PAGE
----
In my opinion, though the Deitsch we have is not a written language, it is enough to help keep us together as a people. God confused the languages, and it served a good purpose. Now maybe we should not strive for a unified language. I often think how an old sister counseled, soon after I had joined the church, that “children should also learn a little something about bearing their cross, with their clothing style.” I think also it is thus with the language. It is good for them to endure a little ridicule.15

Both Hasidim and Amish “endure a little ridicule” for how they live out their faith, but their demographic success – their growth rates are exponential due to large average family sizes and low attrition – is remarkable. And as the Hasidic and Amish populations increase, the futures of both Yiddish and Pennsylvania Dutch look bright.


1. The scholarly and popular literature about Hasidim and Amish is vast. Two book-length treatments of each group to be recommended are Hasidic People: A Place in the New World by Jerome R. Mintz (Harvard University Press, 1992) and The Amish by Donald B. Kraybill, Karen M. Johnson-Weiner, and Steven M. Nolt (Johns Hopkins University Press, 2013).

2. To date, there has been one article devoted to comparing Yiddish and Pennsylvania Dutch, “A Lexical Comparison of Two Sister Languages: Pennsylvania German and Yiddish,” Pennsylvania Folklife 29: 138–142, by John R. Costello (1980). Thanks to Edward E. Quinter, Allentown, PA, for bringing this article to my attention.

3. Map source: https://en.wikipedia.org/wiki/High_German_languages#/media/File:Continental_West_Germanic_languages.png.

4. As is true of the scholarly and popular literature on the Hasidim, there are scores of publications on Yiddish. One recent title is Yiddish: Biography of a Language by Jeffrey Shandler (Oxford University Press, 2020).

5. For an overview of the history of Pennsylvania Dutch, including its status among Amish and other Plain people, see Pennsylvania Dutch: The Story of an American Language by Mark L. Louden (Johns Hopkins University Press, 2016).

6. See the Wikipedia entry for “A language is a dialect with an army and navy”.

7. Source: https://www.biblegateway.com/passage/?search=1%20Mose%201&version=LUTH1545. The source of the sound clip is accessible here.

8. Source: Torah, Nevi’im, u-Khetuvim by Solomon Blumgarten (Yehoash Farlag Gezelshaft, 1941). Blumgarten’s translation of the Book of Genesis (Breyshis, in Hebrew) is accessible here. The sound clip is excerpted from a video recording of Samuel Kassow, a native speaker of Yiddish and professor of history at Trinity College. The recording was produced by the Yiddish Book Center, based in Amherst, MA, which is a premier organization for the documentation and dissemination of Yiddish language and culture: https://www.yiddishbookcenter.org/. I am grateful to Isaac Bleaman for bringing this video recording to my attention. Note that Kassow pronounces the words es iz ‘it is’ as “shi”, which is a feature of his Northeastern (Lithuanian-Belarusian) Yiddish dialect: es iz > siz > si > shi. He also pronounces oyfn ‘on the’ as “afn”.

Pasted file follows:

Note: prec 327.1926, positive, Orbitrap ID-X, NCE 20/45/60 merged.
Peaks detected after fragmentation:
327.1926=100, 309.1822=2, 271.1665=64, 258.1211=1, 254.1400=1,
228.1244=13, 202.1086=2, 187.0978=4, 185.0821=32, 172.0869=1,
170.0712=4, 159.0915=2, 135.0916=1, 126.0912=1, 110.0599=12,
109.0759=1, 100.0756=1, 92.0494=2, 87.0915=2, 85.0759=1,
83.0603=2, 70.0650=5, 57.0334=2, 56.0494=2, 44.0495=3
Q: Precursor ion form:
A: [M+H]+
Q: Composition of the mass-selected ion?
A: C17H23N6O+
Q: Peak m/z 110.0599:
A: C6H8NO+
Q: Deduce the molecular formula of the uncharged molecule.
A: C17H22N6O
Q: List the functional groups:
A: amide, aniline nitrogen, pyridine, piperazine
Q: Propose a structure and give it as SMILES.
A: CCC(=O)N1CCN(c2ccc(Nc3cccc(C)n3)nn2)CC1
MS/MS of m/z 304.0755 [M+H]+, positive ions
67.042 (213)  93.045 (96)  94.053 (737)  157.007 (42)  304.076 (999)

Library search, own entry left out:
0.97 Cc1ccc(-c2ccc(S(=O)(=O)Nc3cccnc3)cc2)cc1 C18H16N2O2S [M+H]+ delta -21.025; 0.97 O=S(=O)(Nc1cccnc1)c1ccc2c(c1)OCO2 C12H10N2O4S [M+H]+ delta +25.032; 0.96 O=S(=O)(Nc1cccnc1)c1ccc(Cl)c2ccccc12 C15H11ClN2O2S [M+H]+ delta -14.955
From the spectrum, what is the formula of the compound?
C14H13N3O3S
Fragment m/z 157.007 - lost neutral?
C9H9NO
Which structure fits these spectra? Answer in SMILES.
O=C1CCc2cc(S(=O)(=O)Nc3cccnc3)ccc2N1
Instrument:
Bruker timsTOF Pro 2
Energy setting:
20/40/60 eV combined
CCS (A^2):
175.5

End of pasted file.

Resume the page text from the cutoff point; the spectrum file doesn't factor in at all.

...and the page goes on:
9. Source: Di Heilich Shrift, which was produced by a committee of native speakers of Pennsylvania Dutch from Ohio who were of Amish background (Wycliffe Bible Translators, 2013). The complete translation is accessible here. I produced the sound clip of this excerpt myself.

10. I am indebted here again to Isaac Bleaman, who is a professor of linguistics at the University of California, Berkeley and a fluent Yiddish speaker (https://www.isaacbleaman.com/). An anonymous Hasidic friend of Isaac’s kindly created this sound clip for this blog post and Isaac produced the transcription.

11. “Outcomes of Minority Language Maintenance: Variation and Change in New York Yiddish” by Isaac L. Bleaman, Ph.D. dissertation, New York University, 2018, pp. 55–61.

12. Bleaman 2018, p. 57. This quote is translated from Yiddish.

13. This quote is from The Kuzari, a seminal philosophical text by the Spanish Jewish poet and thinker Judah Halevi (d. 1141), as cited on p. 71 of “Holy Land, Holy Language: A Study of Ultraorthodox Jewish Ideology” by Lewis Glinert and Yosseph Shilhav, Language in Society 20: 59–86 (1991).

14. A thoughtful essay on the ecology of Pennsylvania Dutch, German, and English in Amish society is “What Is a Language?” (Family Life, February 1986, pp. 12–16), which was written by Benuel S. Blank, an Amish man. The essay is accessible here.

15. Amos B. Hoover, German Language: Cradle of Our Heritage, Ephrata, PA: Muddy Creek Farm Library, 2018, pp. 52–54. The original quote was in Pennsylvania Dutch. See also my post on this blog from January 20, 2021, “Humility and the Pennsylvania Dutch Language.”

A Grace Jantzen Bibliography (1977-2020)

Grace Jantzen grew up in a Mennonite church in Waldheim, Saskatchewan (either the Mennonite Brethren church or the General Conference church), but she left the Mennonite church and spent most of her career as a feminist philosopher of religion at the University of Manchester in the United Kingdom. As I write at the conclusion of my update to the GAMEO entry on philosophy, and as I argue in my dissertation “Ontologies of Violence,” Jantzen is an important but neglected voice in Mennonite-adjacent philosophical and political theology, both because her work is expressly concerned with the problem of violence and because she sympathizes with the Anabaptist peace witness. Strangely, the reception of Jantzen’s work by Mennonites has been very limited, and so in the interests of furthering the reach of her work I provide the bibliography below.